3. She speaks English not as well as Spanish.
4. She is the best student in our group.
5. The more we learn, the more we know.
6. This is the most interesting and useful book I've ever read.

X. Fill in the missing words,

Additional information

XI. Make affirmative proposal of the following words.
1. meet, will, I, at the entrance, you, of the theatre.
2. at seven, she, usually, o'clock, gets up.
3. sights, in Yekaterinburg, there, a lot of, are.
4. English, speaks, more fluently, my friend, do, than, I.
5. the whole day, he, be, will, tomorrow, working.
6. talked, just, I have, to, him, this, about, problem.

XII. Select the appropriate auxiliary verb for the following negative proposals: a) do, b) does, c) did, d) is, e) are, f) was, g) have, h) will ....
1. They ... have lectures on Sundays.
2. He ... not work yesterday.
3. She ... not been to Paris yet. It's her dream.
4. Turn off the radio please, I ... not listening to it.
5. They ... not waiting for me when I came.
6. She ... not go to the university tomorrow. She is ill.

XIII. Put the following sentences in the negative form.
1. My friend study at the Ural State University of Economics.
2. We will graduate from the University in five years.
3. They went skiing last Sunday.
4. They are at home now.
5. We have just read and translated this text.
6. He had made a report by five o'clock yesterday.

XIV. Fill in the gaps appropriate question words.
1. ... do you work?
2. ... are you from?
3. ... is your first name?
4. ... are you doing now?
5. ... did you enter this University?
6. ... and ... were you born?

XV. Put the question to the selected words in a sentence. Start with the question of this word.
1. He entered the university this year. When ...?
2. We study Mathematics, English, Economics and other subjects. What ...?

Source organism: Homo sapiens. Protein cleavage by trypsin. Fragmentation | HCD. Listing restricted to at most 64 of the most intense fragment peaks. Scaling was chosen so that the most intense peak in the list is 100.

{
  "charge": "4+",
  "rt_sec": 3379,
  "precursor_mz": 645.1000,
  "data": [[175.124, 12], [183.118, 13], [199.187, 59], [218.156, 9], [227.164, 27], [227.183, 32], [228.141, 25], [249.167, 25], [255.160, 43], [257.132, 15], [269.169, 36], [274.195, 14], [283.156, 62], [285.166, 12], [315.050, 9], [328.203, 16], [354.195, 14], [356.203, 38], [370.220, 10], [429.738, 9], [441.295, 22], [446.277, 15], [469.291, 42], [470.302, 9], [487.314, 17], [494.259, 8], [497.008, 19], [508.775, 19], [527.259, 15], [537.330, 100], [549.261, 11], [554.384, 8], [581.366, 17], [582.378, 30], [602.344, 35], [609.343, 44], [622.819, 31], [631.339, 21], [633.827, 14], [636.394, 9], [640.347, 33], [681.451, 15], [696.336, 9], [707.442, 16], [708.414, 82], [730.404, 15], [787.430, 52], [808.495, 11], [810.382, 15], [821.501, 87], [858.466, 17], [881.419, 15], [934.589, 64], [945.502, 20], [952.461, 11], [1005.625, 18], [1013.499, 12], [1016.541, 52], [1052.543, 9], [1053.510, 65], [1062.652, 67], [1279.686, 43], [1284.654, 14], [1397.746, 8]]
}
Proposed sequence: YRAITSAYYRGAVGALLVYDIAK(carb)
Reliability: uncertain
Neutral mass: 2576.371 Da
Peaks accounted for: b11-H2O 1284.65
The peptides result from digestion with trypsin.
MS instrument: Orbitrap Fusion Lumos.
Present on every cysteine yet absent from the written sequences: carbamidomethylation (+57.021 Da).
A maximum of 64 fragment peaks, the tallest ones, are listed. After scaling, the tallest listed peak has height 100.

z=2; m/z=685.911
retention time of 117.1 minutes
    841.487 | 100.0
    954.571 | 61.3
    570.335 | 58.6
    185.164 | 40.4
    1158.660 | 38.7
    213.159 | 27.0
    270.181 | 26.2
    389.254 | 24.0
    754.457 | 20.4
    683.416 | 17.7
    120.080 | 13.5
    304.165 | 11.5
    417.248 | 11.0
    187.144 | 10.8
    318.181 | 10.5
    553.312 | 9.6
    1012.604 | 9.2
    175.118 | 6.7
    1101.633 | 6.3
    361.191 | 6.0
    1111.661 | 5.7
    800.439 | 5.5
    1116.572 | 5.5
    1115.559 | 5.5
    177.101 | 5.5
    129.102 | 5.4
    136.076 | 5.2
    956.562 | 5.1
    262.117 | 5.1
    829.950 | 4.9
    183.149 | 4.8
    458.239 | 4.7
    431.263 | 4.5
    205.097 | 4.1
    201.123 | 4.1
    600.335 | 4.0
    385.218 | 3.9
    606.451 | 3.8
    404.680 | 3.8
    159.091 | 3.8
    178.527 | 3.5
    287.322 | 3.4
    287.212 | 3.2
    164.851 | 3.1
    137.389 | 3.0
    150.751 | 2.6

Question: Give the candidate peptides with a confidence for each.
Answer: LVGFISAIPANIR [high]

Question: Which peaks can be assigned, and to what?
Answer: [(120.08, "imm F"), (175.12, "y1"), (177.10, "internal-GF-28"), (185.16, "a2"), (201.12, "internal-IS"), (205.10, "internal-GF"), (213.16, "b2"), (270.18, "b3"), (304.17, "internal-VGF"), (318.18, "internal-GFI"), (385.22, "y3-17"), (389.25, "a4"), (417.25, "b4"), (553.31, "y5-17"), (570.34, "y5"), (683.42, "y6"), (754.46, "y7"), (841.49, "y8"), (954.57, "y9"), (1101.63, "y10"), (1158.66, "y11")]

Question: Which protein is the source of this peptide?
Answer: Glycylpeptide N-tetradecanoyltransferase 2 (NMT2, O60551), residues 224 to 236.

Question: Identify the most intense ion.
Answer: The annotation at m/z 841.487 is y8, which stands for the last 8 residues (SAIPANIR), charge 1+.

3. She studies at the University. Wh ere ...?
4. They are taking an exam now. Who ...?
5. She was not abroad this summer, because she did not have holiday. Why ...?
6. There are ten students in our group. How many ...?

XVI. Read and translate written text.
The Growth of the Non-European Population in Britain
At the end of the Second World War, Britain was a country on the very edge of economic collapse. After six years of war there was much work to be done in Britain, but not enough people to do it because most of the men needed for the rebuilding work were still overseas in the armed services.
At first, Britain encouraged immigration from Europe. In fact the Irish remained the largest single group of immigrants until the 1970s. However, it was soon realized that Britain could not only rely on migrants from Europe. In 1948 the nationality laws were changed, giving citizens of the Empire and Commonwealth free entry into Britain.
The first Caribbean immigrants arrived in London soon after the war. Many were former soldiers, sailors or airmen who had fought for Britain in the war. Others were young men with a sense of adventure and desire to see England, which many citizens of the Empire thought of as "the mother country". Most planned to stay in Britain for a few years, earn money and then return to the Caribbean and their families. However, many did not return.
At first the immigrants met with some difficulties. Housing was one such difficulty in post-war Britain and newcomers competed for a place to live with the local population. There was also some initial hostility to the non-white migrants in various aspects of social life. So the migrants brought their own institutions to Britain and new churches and social clubs.